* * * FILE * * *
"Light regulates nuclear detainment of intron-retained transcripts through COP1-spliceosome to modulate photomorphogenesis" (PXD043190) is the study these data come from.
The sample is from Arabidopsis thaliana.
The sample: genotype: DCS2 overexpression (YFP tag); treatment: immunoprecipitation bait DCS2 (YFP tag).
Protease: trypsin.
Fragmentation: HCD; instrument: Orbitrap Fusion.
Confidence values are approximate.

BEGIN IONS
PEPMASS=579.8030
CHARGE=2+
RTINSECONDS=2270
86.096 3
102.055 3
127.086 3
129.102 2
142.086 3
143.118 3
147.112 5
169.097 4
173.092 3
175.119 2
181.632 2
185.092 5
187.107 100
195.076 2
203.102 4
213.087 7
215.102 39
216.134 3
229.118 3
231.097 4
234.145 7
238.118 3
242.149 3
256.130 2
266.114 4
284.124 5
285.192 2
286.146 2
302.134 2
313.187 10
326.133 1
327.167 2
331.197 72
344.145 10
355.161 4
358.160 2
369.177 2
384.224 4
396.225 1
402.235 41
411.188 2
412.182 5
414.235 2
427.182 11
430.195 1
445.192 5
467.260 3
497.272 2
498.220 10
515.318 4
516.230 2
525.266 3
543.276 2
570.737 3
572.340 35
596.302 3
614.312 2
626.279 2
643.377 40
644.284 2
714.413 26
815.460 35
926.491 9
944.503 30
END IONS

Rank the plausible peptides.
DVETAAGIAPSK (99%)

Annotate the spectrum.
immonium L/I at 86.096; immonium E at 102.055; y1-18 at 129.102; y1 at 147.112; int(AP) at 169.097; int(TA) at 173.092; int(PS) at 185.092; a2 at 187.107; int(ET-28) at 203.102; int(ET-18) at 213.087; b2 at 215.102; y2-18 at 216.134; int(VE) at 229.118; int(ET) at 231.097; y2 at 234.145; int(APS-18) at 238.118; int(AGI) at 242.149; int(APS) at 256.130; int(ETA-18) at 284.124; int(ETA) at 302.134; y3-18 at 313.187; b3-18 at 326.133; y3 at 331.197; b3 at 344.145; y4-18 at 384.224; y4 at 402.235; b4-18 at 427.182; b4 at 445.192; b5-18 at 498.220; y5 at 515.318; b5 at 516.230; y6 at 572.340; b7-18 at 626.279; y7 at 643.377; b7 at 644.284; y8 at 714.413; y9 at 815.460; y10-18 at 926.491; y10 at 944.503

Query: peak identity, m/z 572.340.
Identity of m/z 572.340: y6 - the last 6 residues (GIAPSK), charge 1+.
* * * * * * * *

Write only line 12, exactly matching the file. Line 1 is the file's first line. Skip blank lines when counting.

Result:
102.055 3